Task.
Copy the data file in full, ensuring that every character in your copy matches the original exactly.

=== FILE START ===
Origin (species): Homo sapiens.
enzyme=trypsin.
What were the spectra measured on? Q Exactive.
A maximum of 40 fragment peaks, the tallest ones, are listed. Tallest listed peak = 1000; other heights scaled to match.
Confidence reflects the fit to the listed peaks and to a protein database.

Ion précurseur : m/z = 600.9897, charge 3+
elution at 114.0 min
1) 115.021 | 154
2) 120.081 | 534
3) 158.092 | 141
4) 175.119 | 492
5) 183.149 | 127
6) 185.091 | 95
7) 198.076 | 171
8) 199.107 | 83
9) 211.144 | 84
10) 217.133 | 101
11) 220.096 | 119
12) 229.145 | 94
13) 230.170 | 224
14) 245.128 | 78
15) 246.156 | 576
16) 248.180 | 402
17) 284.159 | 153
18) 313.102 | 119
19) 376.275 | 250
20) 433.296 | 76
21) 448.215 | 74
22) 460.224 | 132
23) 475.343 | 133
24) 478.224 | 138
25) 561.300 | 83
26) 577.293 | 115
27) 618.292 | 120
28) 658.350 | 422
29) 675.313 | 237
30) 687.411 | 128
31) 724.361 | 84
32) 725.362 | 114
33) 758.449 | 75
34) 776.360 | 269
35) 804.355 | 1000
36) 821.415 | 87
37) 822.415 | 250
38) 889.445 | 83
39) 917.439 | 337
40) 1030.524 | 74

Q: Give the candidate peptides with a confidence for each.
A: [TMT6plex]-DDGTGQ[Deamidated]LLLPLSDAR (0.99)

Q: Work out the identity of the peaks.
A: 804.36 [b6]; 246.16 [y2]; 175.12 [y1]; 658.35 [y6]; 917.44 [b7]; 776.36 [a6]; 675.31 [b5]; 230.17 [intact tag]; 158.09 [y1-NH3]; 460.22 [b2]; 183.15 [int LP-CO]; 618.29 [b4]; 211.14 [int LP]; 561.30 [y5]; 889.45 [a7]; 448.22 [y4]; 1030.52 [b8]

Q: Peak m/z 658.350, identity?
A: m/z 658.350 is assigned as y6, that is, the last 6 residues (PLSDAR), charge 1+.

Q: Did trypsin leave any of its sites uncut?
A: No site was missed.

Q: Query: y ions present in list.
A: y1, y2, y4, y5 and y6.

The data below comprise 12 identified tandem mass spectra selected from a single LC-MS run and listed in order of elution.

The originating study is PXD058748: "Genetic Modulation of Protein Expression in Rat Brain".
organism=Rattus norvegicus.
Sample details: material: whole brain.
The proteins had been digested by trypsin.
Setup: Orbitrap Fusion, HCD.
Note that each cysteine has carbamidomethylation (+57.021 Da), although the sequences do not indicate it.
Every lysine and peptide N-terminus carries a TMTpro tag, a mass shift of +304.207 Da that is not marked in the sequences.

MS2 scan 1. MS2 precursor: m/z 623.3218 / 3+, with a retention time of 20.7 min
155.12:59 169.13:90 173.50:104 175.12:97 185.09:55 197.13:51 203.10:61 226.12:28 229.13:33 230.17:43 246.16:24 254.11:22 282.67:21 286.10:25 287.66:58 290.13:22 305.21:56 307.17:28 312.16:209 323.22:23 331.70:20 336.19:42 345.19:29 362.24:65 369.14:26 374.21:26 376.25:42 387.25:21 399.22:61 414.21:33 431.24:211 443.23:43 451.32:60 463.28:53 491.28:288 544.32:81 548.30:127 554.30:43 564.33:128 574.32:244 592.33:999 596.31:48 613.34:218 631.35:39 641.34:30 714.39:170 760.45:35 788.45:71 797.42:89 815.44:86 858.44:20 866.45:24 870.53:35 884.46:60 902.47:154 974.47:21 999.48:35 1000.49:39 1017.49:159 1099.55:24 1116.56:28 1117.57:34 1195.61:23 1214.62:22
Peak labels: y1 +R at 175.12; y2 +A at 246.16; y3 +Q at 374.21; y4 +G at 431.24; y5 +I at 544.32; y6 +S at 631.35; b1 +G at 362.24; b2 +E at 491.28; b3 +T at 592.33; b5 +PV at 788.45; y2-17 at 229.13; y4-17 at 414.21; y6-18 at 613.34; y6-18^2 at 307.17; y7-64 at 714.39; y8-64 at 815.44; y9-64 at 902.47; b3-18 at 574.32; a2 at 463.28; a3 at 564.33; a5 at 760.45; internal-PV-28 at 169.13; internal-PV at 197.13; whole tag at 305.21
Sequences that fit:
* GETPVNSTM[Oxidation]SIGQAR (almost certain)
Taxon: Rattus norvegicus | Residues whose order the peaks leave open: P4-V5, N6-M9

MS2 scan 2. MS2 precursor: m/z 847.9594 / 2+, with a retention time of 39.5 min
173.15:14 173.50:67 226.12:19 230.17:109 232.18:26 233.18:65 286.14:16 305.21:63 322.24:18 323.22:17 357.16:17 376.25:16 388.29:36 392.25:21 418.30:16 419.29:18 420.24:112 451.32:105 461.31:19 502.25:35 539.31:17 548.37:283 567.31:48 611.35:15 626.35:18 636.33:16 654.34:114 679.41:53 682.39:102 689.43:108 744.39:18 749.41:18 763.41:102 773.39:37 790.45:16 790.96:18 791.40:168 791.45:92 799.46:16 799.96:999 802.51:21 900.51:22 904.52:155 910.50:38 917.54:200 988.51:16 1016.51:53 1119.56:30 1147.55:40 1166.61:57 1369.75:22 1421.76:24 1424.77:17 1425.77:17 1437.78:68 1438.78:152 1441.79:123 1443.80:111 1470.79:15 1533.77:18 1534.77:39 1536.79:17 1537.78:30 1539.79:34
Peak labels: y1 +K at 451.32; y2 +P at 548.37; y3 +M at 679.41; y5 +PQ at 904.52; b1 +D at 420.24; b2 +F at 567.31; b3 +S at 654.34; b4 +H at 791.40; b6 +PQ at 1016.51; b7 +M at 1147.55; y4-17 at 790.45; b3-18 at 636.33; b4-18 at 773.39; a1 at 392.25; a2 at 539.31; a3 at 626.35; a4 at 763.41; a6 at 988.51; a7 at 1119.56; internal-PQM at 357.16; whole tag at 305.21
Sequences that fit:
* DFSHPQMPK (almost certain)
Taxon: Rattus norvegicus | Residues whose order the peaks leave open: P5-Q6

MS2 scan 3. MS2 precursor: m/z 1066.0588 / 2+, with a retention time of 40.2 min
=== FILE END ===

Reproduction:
Origin (species): Homo sapiens.
enzyme=trypsin.
What were the spectra measured on? Q Exactive.
A maximum of 40 fragment peaks, the tallest ones, are listed. Tallest listed peak = 1000; other heights scaled to match.
Confidence reflects the fit to the listed peaks and to a protein database.

Ion précurseur : m/z = 600.9897, charge 3+
elution at 114.0 min
1) 115.021 | 154
2) 120.081 | 534
3) 158.092 | 141
4) 175.119 | 492
5) 183.149 | 127
6) 185.091 | 95
7) 198.076 | 171
8) 199.107 | 83
9) 211.144 | 84
10) 217.133 | 101
11) 220.096 | 119
12) 229.145 | 94
13) 230.170 | 224
14) 245.128 | 78
15) 246.156 | 576
16) 248.180 | 402
17) 284.159 | 153
18) 313.102 | 119
19) 376.275 | 250
20) 433.296 | 76
21) 448.215 | 74
22) 460.224 | 132
23) 475.343 | 133
24) 478.224 | 138
25) 561.300 | 83
26) 577.293 | 115
27) 618.292 | 120
28) 658.350 | 422
29) 675.313 | 237
30) 687.411 | 128
31) 724.361 | 84
32) 725.362 | 114
33) 758.449 | 75
34) 776.360 | 269
35) 804.355 | 1000
36) 821.415 | 87
37) 822.415 | 250
38) 889.445 | 83
39) 917.439 | 337
40) 1030.524 | 74

Q: Give the candidate peptides with a confidence for each.
A: [TMT6plex]-DDGTGQ[Deamidated]LLLPLSDAR (0.99)

Q: Work out the identity of the peaks.
A: 804.36 [b6]; 246.16 [y2]; 175.12 [y1]; 658.35 [y6]; 917.44 [b7]; 776.36 [a6]; 675.31 [b5]; 230.17 [intact tag]; 158.09 [y1-NH3]; 460.22 [b2]; 183.15 [int LP-CO]; 618.29 [b4]; 211.14 [int LP]; 561.30 [y5]; 889.45 [a7]; 448.22 [y4]; 1030.52 [b8]

Q: Peak m/z 658.350, identity?
A: m/z 658.350 is assigned as y6, that is, the last 6 residues (PLSDAR), charge 1+.

Q: Did trypsin leave any of its sites uncut?
A: No site was missed.

Q: Query: y ions present in list.
A: y1, y2, y4, y5 and y6.

The data below comprise 12 identified tandem mass spectra selected from a single LC-MS run and listed in order of elution.

The originating study is PXD058748: "Genetic Modulation of Protein Expression in Rat Brain".
organism=Rattus norvegicus.
Sample details: material: whole brain.
The proteins had been digested by trypsin.
Setup: Orbitrap Fusion, HCD.
Note that each cysteine has carbamidomethylation (+57.021 Da), although the sequences do not indicate it.
Every lysine and peptide N-terminus carries a TMTpro tag, a mass shift of +304.207 Da that is not marked in the sequences.

MS2 scan 1. MS2 precursor: m/z 623.3218 / 3+, with a retention time of 20.7 min
155.12:59 169.13:90 173.50:104 175.12:97 185.09:55 197.13:51 203.10:61 226.12:28 229.13:33 230.17:43 246.16:24 254.11:22 282.67:21 286.10:25 287.66:58 290.13:22 305.21:56 307.17:28 312.16:209 323.22:23 331.70:20 336.19:42 345.19:29 362.24:65 369.14:26 374.21:26 376.25:42 387.25:21 399.22:61 414.21:33 431.24:211 443.23:43 451.32:60 463.28:53 491.28:288 544.32:81 548.30:127 554.30:43 564.33:128 574.32:244 592.33:999 596.31:48 613.34:218 631.35:39 641.34:30 714.39:170 760.45:35 788.45:71 797.42:89 815.44:86 858.44:20 866.45:24 870.53:35 884.46:60 902.47:154 974.47:21 999.48:35 1000.49:39 1017.49:159 1099.55:24 1116.56:28 1117.57:34 1195.61:23 1214.62:22
Peak labels: y1 +R at 175.12; y2 +A at 246.16; y3 +Q at 374.21; y4 +G at 431.24; y5 +I at 544.32; y6 +S at 631.35; b1 +G at 362.24; b2 +E at 491.28; b3 +T at 592.33; b5 +PV at 788.45; y2-17 at 229.13; y4-17 at 414.21; y6-18 at 613.34; y6-18^2 at 307.17; y7-64 at 714.39; y8-64 at 815.44; y9-64 at 902.47; b3-18 at 574.32; a2 at 463.28; a3 at 564.33; a5 at 760.45; internal-PV-28 at 169.13; internal-PV at 197.13; whole tag at 305.21
Sequences that fit:
* GETPVNSTM[Oxidation]SIGQAR (almost certain)
Taxon: Rattus norvegicus | Residues whose order the peaks leave open: P4-V5, N6-M9

MS2 scan 2. MS2 precursor: m/z 847.9594 / 2+, with a retention time of 39.5 min
173.15:14 173.50:67 226.12:19 230.17:109 232.18:26 233.18:65 286.14:16 305.21:63 322.24:18 323.22:17 357.16:17 376.25:16 388.29:36 392.25:21 418.30:16 419.29:18 420.24:112 451.32:105 461.31:19 502.25:35 539.31:17 548.37:283 567.31:48 611.35:15 626.35:18 636.33:16 654.34:114 679.41:53 682.39:102 689.43:108 744.39:18 749.41:18 763.41:102 773.39:37 790.45:16 790.96:18 791.40:168 791.45:92 799.46:16 799.96:999 802.51:21 900.51:22 904.52:155 910.50:38 917.54:200 988.51:16 1016.51:53 1119.56:30 1147.55:40 1166.61:57 1369.75:22 1421.76:24 1424.77:17 1425.77:17 1437.78:68 1438.78:152 1441.79:123 1443.80:111 1470.79:15 1533.77:18 1534.77:39 1536.79:17 1537.78:30 1539.79:34
Peak labels: y1 +K at 451.32; y2 +P at 548.37; y3 +M at 679.41; y5 +PQ at 904.52; b1 +D at 420.24; b2 +F at 567.31; b3 +S at 654.34; b4 +H at 791.40; b6 +PQ at 1016.51; b7 +M at 1147.55; y4-17 at 790.45; b3-18 at 636.33; b4-18 at 773.39; a1 at 392.25; a2 at 539.31; a3 at 626.35; a4 at 763.41; a6 at 988.51; a7 at 1119.56; internal-PQM at 357.16; whole tag at 305.21
Sequences that fit:
* DFSHPQMPK (almost certain)
Taxon: Rattus norvegicus | Residues whose order the peaks leave open: P5-Q6

MS2 scan 3. MS2 precursor: m/z 1066.0588 / 2+, with a retention time of 40.2 min